The Role of Excited Oxygen Molecules in the Formation of the Secondary Ozone Layer at 87 to 97 km
Hänninen, K. (2018). The Role of Excited Oxygen Molecules in the Formation of the Secondary Ozone Layer at 87 to 97 km. Environment and Ecology Research, 6 (1), 74-85. doi:10.13189/eer.2018.060107
Published inEnvironment and Ecology Research
DisciplineYmpäristötiede ja -teknologia
© 2018, the Authors. This is an open access article distributed under the terms of a Creative Commons License.
The secondary ozone layer is located at elevations of 87 to 97 km in the upper mesosphere – lower thermosphere. It overlaps with the ionospheric D-layer. Daytime intensive UV radiation is dissociating O2 molecules to O atoms and photoexcitating O2 molecules up to 11.07eV level. Ozone photolysis between the wavelengths of 118.7–121.6 nm produces three oxygen atoms from one ozone molecule. Collision reactions of O2(B3 Σu —) and O2(X3 Σg —, υ≥26) with O2(X3 Σg —, υ=0) produce additional oxygen atoms. The number of oxygen atoms is maintained at such a high level that a small but significant ozone concentration survives. UV radiation weakens radically during the night. The number of O atoms shows no diurnal variation in the MLT. This leads to a ten-fold increase of ozone concentration over the course of the night. Dissociative recombination of O2 + (entered via diffusion from above) and reactions of O (3 P) atoms with excited O2 molecules generate O(1 S) atoms. The quenching of O(1 S)→O(1 D) emits the green nightglow. The reactions of O(1 D) with ozone and O2 absorption of UV nightglow produce O2(c1 Σu —, A’3 ∆u and A3 Σu + ). When these molecules relax, they emit the O2 UV nightglows. The relaxations of O2(a1 ∆g) and O2(b1 Σg + ) emit infrared nightglows. ...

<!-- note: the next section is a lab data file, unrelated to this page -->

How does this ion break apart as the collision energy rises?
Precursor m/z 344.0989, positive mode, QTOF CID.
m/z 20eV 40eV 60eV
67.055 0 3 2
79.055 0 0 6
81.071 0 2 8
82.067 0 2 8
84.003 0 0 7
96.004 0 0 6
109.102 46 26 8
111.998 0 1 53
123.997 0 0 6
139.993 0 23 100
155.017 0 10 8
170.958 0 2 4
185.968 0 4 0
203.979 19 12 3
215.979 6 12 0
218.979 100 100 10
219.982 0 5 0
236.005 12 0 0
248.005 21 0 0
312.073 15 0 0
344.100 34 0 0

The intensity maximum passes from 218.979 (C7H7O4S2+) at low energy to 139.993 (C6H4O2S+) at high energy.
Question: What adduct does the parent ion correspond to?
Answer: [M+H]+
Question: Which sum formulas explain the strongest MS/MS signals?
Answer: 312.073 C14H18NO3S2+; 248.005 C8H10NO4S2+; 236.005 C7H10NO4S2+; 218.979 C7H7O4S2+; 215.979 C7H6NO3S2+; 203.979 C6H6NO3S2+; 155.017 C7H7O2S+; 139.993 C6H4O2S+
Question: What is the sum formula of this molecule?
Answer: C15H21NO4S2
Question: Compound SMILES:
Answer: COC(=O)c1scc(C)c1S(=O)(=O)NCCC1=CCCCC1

PublisherHorizon Research Publishing